John Tidewell flashed a sly smirk, revealing the lone dimple in his right cheek amid freckle constellations, as he watched Mr. Maxton at the head of the class. Their teacher wore a long black-haired wig and star-shaped glasses and he swung his arm around and around riffing on the air guitar only he could see, while his mouth twisted in the exaggerated howls of Alice Cooper’s famous ode to the end of the year: “School’s Out.”
Thank goodness the end-of-school bell saved John and his classmates from more of their teacher’s terrible serenading. Yep, there it was. The end of fourth grade. The beginning of summer. Is there anything as wonderful as summer?
John’s stomach tingled with giddy bubbles as he thought of all the fun that comes with summer vacation: days at the lake, hikes, summer camp, trips with the family, pickup basketball games with his best friend, Roman—
John paused and looked down at his Nike basketball high-tops, a birthday gift from Roman.
“Come on, John!” Roman patted him on the shoulder before dashing over to the posts where the backpacks hung. Roman had a wide nose and deep-set eyes with a low forehead. Though built stocky, unlike the traditional basketball physique, Roman was light on his feet like all the greats and a valuable ally on the court.
But there’d be no basketball games with Roman this summer.
The Tidewells—John’s family—were moving in a week, away from Colorado and out to Maryland because of a job transfer for John’s dad.
John sighed. He hadn’t been sleeping much and he felt tired. But this was more than a regular kind of tired, this was a heavy, walk-slow kind of tired. A Do I really have to get out of bed? after ten hours of sleep kind of tired. John didn’t know anyone in Maryland. He could barely remember where it was on a map. They didn’t have any mountains. And, most important, his best friend, Roman, was here in Colorado. His fort was here, his favorite hikes were here, the bike loop where he’d clocked a record twenty-seven seconds was here. But in Maryland . . .
The rest of his classmates (old classmates, now) brushed past him, excited to get going, some hooting and hollering. Not looking where he was going, John smacked into a girl and dropped his backpack, startled, his hands up in alarm.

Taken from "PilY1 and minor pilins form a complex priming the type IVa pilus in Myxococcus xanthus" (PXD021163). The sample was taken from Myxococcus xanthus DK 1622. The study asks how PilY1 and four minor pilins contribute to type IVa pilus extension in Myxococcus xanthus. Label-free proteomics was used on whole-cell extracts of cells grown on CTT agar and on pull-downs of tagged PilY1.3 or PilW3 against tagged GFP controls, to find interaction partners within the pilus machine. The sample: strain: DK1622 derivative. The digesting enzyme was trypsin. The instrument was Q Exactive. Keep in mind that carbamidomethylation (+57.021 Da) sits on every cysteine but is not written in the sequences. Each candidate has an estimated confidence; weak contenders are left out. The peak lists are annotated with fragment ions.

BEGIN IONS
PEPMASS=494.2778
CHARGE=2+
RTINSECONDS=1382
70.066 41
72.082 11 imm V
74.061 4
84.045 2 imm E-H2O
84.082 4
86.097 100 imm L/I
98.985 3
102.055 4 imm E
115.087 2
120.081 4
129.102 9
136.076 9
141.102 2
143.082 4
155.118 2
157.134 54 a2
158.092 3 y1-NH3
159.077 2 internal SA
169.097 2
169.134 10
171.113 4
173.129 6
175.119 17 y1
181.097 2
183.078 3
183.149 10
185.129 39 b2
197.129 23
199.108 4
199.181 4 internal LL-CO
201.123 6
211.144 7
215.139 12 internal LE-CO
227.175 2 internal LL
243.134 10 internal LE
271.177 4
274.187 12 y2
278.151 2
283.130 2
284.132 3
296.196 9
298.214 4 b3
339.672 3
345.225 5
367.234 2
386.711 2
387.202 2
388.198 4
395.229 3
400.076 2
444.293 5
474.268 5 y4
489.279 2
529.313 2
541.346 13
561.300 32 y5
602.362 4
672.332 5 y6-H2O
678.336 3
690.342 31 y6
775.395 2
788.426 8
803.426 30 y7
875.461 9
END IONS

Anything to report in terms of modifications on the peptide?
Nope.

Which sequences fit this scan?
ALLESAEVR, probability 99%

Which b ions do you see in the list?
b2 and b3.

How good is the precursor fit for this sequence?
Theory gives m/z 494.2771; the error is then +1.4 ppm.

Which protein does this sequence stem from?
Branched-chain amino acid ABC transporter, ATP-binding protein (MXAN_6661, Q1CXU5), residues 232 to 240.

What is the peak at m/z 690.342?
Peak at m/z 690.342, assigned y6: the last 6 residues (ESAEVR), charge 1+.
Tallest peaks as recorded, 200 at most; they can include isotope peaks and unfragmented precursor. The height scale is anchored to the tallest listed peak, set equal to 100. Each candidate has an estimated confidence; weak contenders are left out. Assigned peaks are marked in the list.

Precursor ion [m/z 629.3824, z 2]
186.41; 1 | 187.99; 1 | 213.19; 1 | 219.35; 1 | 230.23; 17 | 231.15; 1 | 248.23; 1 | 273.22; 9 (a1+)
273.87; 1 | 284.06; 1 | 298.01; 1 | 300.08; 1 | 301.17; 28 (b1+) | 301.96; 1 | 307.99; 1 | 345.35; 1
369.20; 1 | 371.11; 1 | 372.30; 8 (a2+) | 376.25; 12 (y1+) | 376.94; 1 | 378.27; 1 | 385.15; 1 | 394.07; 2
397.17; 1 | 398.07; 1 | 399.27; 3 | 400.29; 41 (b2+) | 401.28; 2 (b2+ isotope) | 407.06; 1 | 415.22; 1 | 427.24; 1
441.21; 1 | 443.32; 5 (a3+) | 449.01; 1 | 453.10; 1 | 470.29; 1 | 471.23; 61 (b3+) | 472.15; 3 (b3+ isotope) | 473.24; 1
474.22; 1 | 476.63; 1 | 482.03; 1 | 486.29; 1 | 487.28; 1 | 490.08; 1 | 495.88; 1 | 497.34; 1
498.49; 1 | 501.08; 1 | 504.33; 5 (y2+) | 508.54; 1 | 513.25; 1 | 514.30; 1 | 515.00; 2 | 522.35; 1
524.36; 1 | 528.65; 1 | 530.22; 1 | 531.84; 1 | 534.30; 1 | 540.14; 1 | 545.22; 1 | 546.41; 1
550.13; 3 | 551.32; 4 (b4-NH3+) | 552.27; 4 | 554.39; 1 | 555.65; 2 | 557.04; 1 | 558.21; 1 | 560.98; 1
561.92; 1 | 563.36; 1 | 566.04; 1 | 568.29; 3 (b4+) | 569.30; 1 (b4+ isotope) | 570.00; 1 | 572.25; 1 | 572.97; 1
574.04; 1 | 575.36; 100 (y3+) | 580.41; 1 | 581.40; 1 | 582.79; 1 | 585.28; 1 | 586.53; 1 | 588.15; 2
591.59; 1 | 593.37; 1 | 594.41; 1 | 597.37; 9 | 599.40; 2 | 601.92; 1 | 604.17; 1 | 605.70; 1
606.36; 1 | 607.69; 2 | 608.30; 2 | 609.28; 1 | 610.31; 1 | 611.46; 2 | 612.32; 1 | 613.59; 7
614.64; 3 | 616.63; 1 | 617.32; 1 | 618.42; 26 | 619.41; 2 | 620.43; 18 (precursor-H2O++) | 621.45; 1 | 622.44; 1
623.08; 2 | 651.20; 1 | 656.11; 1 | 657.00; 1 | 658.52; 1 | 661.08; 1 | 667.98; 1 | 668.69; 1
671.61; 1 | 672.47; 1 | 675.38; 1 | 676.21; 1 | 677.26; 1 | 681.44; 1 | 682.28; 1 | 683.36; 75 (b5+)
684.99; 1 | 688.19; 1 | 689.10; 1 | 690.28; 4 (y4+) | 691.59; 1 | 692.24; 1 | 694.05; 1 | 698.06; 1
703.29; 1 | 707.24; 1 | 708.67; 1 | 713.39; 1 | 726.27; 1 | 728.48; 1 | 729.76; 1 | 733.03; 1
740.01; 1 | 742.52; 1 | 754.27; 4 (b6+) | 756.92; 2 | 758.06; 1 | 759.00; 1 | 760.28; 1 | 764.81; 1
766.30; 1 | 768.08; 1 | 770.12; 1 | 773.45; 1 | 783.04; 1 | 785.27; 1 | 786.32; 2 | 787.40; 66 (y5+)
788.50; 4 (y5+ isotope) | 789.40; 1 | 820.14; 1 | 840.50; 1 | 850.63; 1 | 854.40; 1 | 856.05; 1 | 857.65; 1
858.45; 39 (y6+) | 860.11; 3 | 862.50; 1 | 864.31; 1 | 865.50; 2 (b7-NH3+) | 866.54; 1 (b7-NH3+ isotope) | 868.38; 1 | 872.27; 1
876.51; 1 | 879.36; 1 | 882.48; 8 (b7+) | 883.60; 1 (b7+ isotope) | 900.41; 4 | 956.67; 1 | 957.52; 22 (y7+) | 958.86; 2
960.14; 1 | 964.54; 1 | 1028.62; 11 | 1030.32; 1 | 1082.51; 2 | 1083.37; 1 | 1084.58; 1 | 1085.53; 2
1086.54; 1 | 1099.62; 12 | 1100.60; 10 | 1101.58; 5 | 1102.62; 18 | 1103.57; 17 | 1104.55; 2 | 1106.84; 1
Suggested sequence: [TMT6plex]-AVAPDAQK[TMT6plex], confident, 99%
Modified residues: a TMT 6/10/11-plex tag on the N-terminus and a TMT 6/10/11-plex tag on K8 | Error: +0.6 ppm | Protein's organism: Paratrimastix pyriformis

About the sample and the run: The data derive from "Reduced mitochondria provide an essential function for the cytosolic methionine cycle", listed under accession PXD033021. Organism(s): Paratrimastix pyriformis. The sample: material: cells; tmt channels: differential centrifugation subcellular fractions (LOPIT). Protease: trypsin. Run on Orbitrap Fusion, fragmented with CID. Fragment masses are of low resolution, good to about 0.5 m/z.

“Sorry!” he yelled. She scampered out the door not even noticing him.
Roman put his hand on John’s shoulder. “You okay?”
John opened his mouth but didn’t know how to answer the question, so he closed his jaw and shrugged, looking down again.
“Wanna shoot some hoops?” Roman asked.
John’s lips curled up in a smile. “Always.”
Sarah Tidewell couldn’t wait for the adventurous summer ahead. They were moving to Maryland! Close to Washington, DC, its free museums, the ocean, so many new places to see and people to meet. Walking down the hall of her middle school, she looked around with her head held high and an easy smile on her lips.
“Goodbye, sixth grade!” She’d worn her glittery sequined shirt for the last day of school, so it fit well when she gave her best princess wave with a cup of her hand to the block of stacked steel rectangles lining the hall. “Goodbye, funky green lockers. Goodbye, glass case of trophies. Goodbye, cafeteria. Goodbye—”
“Oh, come off it, Sarah,” said the girl on her left, Cynthia. The bright yellow bow in her hair bounced when she laughed.
Sarah flipped her long red hair in a mock dismissal toward her friend.
The girl on her right, Maxine, said, “Yeah, we’ll miss you too, Sarah.” She rolled her eyes. Maxine wore a button-up collared shirt that made her look like an older boy.
Sarah turned to her and with a curtsy said, “Goodbye, Maxine Johnson, princess of sarcasm.” Then she turned to Cynthia. “Goodbye, my dearest and bestest and only true friend, Cynthia Cummings. I’ll miss you most of all.”
“Oh, get a room, sheesh,” Maxine said, slapping Sarah on the back.
All three girls giggled and leaned into one another for a group hug. In the huddle, Sarah dropped the royal routine and added, “Seriously, you have to come out and visit me in Maryland. It’s going to be awesome.”
“Boys?” Cynthia asked.
“I hear they have some of those on the East Coast too,” Sarah said.
“Yeah,” Maxine scoffed. “The mysterious types with dark eyes.” She pushed up her black-rimmed glasses.
“Are you going to New York?” Cynthia asked, bubbling like a bath bomb, swaying in her dance stretch pants.
“Why not?” Sarah threw her hands into the air and flung her head out of the huddle. “I want to visit everywhere!”
“Everywhere?” Maxine asked. “Even the sandy desert of the Sahara?”
“Everywhere!” Sarah skipped off down the hall, leaving her friends behind. “Why not?”